A Step may contain more than one next command, allowing the evaluation process to proceed into more than one possible direction. As the evaluation process cannot split into multiple directions at once, this requires the use of conditions that define which of the various next commands takes effect. As might be expected, with multiple next commands present, the Template editor displays multiple arrows pointing out of the Step.

The command sequence of the Step then contains the corresponding commands nested within a conditional structure.

Routes out of Screen steps

Screen steps, not containing any commands and therefore unable to have the next command, define their following Step in a somewhat different manner. Their equivalent of the next command is a logic attribute of the same name - next. This logic attribute can be placed into any submit button on the Screen and like the command, it specifies the ID of the Step the evaluation process should head to. To have multiple routes out of a Screen step, there can simply be multiple buttons with the next logic attributes pointing to different Steps.

In the Template editor head to a Screen step and click any button on the Screen to see the possible logic attributes for it. The one displayed as "Next Step" is the logic attribute talked about here. Additionally, there's "Next Message" - this defines a message that will be displayed while the next Step is being loaded.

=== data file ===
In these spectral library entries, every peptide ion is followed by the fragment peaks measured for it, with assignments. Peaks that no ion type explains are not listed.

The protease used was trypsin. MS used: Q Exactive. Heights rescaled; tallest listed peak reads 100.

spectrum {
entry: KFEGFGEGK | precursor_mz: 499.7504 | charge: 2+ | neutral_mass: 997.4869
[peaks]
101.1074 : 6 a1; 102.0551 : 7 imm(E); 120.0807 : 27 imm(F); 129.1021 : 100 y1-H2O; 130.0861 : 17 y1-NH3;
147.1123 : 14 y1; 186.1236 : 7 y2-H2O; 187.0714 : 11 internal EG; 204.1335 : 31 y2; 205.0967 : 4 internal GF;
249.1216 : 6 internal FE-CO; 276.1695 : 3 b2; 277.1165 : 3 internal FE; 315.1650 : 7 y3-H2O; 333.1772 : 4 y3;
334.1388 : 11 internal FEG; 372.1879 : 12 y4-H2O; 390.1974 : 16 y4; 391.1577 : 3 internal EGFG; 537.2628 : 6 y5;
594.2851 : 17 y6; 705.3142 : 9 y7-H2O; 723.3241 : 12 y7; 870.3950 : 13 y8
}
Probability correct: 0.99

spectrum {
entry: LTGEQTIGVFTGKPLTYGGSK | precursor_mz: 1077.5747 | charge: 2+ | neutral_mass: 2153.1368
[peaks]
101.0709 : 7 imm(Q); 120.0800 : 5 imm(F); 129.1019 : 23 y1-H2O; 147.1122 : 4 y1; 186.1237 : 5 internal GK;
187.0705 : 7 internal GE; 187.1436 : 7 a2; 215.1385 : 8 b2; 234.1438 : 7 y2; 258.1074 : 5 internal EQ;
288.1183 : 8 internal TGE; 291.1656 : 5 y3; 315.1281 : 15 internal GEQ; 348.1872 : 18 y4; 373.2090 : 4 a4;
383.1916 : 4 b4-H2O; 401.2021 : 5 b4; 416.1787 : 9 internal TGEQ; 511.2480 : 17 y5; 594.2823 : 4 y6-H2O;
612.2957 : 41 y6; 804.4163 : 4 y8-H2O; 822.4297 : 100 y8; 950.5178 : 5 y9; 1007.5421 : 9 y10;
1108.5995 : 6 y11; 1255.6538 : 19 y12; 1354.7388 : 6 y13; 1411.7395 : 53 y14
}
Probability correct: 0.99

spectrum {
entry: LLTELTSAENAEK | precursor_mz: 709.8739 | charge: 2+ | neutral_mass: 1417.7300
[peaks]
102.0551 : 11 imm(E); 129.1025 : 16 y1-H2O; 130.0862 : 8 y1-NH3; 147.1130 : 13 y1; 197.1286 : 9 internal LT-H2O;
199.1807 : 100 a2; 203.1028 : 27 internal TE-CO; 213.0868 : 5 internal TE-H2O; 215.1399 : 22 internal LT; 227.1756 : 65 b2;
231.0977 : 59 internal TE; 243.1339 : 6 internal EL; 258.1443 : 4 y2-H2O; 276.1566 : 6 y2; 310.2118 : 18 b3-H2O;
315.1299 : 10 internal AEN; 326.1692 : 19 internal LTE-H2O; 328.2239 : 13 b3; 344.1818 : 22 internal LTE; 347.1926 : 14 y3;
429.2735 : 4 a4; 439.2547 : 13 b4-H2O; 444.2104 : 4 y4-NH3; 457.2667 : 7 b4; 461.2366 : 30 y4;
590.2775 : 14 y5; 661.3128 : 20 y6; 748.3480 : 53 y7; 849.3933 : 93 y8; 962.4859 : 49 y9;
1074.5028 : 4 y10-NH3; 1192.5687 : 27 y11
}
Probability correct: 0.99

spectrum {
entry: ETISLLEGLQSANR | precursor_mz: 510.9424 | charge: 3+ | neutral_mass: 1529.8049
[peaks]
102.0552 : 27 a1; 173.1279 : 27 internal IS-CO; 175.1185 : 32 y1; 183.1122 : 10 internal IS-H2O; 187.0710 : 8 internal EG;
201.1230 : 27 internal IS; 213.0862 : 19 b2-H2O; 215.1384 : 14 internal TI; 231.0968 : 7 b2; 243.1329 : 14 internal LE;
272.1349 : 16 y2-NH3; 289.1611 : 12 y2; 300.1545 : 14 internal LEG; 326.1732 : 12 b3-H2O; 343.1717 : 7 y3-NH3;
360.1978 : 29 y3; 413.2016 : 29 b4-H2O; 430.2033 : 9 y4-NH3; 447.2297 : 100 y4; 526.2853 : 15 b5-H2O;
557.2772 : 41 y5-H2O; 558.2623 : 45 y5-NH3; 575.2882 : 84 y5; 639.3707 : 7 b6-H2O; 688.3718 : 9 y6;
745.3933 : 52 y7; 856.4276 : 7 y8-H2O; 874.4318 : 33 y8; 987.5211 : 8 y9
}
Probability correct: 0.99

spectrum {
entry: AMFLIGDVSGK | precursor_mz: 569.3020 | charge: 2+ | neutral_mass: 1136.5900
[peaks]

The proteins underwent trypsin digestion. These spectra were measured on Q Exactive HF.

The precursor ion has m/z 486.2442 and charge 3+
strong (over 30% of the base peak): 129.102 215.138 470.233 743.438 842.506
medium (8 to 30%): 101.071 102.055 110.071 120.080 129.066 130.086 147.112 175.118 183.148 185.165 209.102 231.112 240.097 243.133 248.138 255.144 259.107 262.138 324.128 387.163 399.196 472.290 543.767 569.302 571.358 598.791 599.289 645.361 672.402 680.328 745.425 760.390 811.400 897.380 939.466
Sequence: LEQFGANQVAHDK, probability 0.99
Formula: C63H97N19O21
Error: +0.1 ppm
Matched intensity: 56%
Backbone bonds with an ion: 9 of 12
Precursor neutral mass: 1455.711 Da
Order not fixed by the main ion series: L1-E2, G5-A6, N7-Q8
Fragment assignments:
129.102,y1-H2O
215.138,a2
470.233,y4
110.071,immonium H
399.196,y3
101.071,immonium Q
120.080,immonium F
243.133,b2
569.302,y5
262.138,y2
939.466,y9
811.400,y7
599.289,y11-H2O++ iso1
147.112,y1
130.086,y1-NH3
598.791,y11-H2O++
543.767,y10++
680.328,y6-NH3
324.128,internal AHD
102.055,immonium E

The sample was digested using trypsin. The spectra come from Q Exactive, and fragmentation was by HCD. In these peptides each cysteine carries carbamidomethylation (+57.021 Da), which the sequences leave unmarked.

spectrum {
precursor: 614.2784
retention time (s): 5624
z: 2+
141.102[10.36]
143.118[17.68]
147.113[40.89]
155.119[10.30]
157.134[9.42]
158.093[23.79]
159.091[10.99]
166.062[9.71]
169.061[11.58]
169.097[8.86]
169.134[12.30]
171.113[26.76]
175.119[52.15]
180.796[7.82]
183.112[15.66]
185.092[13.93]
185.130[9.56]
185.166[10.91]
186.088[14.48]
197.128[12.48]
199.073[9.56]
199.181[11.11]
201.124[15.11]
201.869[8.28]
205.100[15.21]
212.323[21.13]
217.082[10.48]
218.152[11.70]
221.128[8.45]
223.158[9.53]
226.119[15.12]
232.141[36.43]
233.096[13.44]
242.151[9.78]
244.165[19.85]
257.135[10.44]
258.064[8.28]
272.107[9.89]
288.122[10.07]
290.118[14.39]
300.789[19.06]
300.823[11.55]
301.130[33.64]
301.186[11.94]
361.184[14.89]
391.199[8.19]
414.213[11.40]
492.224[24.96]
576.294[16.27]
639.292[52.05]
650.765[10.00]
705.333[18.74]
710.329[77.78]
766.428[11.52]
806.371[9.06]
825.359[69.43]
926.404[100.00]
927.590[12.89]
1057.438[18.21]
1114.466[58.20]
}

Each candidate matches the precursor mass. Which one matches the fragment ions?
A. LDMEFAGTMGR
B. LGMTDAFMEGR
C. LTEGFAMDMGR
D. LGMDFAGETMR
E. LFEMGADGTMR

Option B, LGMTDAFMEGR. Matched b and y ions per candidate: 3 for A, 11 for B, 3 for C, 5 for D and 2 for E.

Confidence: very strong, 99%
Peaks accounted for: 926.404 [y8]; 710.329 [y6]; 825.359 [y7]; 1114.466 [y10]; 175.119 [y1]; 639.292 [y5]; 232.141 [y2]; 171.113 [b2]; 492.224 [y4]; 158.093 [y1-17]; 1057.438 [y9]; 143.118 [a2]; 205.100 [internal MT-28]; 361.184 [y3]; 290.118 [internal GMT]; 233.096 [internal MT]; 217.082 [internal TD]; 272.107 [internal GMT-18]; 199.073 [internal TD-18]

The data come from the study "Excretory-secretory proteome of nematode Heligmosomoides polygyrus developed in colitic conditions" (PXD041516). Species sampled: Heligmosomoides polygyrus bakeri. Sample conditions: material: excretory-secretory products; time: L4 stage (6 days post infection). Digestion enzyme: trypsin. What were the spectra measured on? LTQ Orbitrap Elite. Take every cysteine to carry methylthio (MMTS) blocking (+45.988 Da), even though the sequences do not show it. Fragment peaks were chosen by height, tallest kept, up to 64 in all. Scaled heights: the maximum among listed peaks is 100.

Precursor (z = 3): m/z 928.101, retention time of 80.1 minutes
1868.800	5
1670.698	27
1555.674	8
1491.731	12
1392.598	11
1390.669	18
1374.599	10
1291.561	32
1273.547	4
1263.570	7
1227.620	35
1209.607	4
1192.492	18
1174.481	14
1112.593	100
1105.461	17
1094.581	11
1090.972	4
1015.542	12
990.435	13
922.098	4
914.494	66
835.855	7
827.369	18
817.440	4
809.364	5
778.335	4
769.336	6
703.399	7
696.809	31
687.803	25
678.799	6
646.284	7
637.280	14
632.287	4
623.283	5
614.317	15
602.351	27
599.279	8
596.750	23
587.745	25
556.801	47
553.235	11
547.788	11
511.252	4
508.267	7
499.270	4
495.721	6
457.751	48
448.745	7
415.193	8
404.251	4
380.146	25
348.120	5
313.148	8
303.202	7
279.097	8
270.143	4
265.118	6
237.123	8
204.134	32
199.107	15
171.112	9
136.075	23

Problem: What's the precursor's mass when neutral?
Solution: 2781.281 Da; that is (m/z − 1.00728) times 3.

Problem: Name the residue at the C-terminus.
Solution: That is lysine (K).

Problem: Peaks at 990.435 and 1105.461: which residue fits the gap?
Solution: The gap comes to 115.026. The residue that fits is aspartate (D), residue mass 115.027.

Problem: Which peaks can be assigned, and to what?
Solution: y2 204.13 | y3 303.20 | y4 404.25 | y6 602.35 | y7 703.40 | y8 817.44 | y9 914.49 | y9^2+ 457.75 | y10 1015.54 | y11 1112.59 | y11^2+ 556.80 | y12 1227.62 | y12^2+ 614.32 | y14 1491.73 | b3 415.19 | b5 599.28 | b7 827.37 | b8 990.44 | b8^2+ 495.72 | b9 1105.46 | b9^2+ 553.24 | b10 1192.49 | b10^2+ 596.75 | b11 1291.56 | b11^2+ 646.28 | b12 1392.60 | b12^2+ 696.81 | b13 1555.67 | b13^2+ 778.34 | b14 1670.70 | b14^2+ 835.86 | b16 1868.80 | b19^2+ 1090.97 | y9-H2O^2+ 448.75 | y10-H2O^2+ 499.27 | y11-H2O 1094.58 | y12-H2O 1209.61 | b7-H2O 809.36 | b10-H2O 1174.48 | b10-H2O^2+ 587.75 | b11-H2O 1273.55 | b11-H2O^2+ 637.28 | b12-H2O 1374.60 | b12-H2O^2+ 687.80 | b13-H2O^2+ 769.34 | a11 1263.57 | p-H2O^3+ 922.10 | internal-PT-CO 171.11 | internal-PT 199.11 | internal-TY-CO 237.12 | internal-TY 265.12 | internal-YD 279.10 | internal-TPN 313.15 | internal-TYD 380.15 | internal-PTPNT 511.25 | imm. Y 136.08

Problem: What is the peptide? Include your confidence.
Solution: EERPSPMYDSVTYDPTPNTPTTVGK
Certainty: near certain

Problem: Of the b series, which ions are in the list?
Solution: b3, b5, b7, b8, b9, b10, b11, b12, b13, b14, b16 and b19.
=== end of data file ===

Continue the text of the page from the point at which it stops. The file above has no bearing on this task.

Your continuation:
The last Step

If the command sequence of a Step doesn't contain any next, or none of the next commands there are evaluated due to conditions surrounding them not succeeding, the end of the command sequence will also finish the Segment. The equivalent of this in a Screen step is clicking a submit button that does not have the logic attribute next defined.

The first Step

While the routes between Steps are defined through the command and logic attribute next, the first Step of a Segment's evaluation has to be defined in a different manner. This uses a value provided to the Flow evaluation process at the time of its creation called "Event". Any Step may be set as the starting Step corresponding to a specific Event, and one Step may be set as the default starting Step, which will be the first Step if the Event value doesn't lead to any other Step becoming the first.